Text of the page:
Meet Abby Quinn,  Landline 's Scene-Stealing Newcomer On the Rise    W magazine, July 2017   The first thing actress Abby Quinn did when she received the script for  Landline  last April was make a playlist.
   Barry Keoghan, 2017's Scariest Teen In  The Killing of a Sacred Deer,  on Terrifying Nicole Kidman and Colin Farrell and That Spaghetti Scene    W magazine, October 2017   There’s a lot that’s creepy in director Yorgos Lanthimos’s new film,  The Killing of a Sacred Deer,  which premiered at Cannes film festival earlier this year and which is out in New York and Los Angeles Friday. To start, there’s the opening frame: a still-beating, fleshy heart, laid on an operating table, held open with clamps. Then, there’s the very premise: A family of four—a surgeon father (Colin Farrell) and ophthalmologist mother (Nicole Kidman) and their two children—begins, one by one, to succumb to an undiagnosable illness. First, paralysis; then they’re unable to eat, seemingly out of revulsion for food; and then, not long after, they start to bleed from their eyes. Finally, they die. (This isn’t even a spoiler, so early are the terms of  Sacred Deer ’s social contract laid out for the audience.) There’s also the creepily affectless tone, a Lanthimos trademark, with which the actors deliver their lines, and the discordant, clattering score. And looming over it all, there’s Martin, the endlessly creepy teen played by Irish actor Barry Keoghan, who was last seen as the sweet, unassuming (and ill-fated) surrogate son of Mark Rylance in Christopher Nolan’s war epic  Dunkirk .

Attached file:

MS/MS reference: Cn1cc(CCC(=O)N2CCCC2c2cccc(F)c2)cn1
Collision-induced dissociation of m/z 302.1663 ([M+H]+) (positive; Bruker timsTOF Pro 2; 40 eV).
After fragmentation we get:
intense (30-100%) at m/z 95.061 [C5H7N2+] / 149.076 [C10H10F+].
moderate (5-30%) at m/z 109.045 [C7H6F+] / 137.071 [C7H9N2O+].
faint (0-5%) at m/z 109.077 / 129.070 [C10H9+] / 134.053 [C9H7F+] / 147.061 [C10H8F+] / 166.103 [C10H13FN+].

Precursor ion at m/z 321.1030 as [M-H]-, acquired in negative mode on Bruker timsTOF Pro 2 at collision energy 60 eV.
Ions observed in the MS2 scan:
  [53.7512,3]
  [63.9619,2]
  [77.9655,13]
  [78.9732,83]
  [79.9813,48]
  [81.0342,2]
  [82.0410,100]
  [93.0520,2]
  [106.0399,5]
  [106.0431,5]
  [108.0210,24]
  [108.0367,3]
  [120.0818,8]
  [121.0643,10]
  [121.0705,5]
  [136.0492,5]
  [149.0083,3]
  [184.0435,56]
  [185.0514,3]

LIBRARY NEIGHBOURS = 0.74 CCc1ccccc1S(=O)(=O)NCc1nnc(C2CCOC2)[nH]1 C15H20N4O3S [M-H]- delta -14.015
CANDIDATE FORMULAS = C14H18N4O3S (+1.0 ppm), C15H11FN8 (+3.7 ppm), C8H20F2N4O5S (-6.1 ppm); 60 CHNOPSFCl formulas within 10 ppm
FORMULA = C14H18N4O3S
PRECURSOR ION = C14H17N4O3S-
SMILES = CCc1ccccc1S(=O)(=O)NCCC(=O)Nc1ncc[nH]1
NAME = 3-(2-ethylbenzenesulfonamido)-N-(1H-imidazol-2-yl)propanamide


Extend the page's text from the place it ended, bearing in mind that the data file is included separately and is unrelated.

Meet Grace Van Patten, 20-Year-Old Star of  The Meyerowitz Stories  and the Next Great Indie Film Discovery    W magazine, October 2017   Grace Van Patten may have had an inside track to her first role, at age eight, on  The Sopranos —her father, Timothy Van Patten, was a longtime director on the series, and Van Patten spent her childhood bopping around set—but she booked the job on her own merits.
  Ross Lynch Has Really Got the Range, From Song-and-Dance Disney Star to Serial Killer   W magazine, November 2017   It never occurred to me that a Manhattan  ice rink  at 3:30 p.m. on a school day might not be the ideal place to meet the actor Ross Lynch but here we are, at the Chelsea Sky Rink just after school has let out, surrounded by six-to-eight-year-olds munching on pizza and looking downright thunderstruck at the Disney star in their midst. At six feet tall, with an unruly mop of bleach-blond hair and dark roots, and clad in a leopard-print button-down shirt under a green suede  Burberry  jacket, Lynch doesn’t exactly cut an inconspicuous figure—even less so because the 21-year-old was, until just last year, the star of Disney’s hit musical comedy series  Austin & Ally.  He’s recognized almost immediately—at first by a rink employee, who asks for a photo and a couple signed portraits for his daughters, and then by the rest of the rink’s youngest patrons, who have been, until now at least, his primary audience.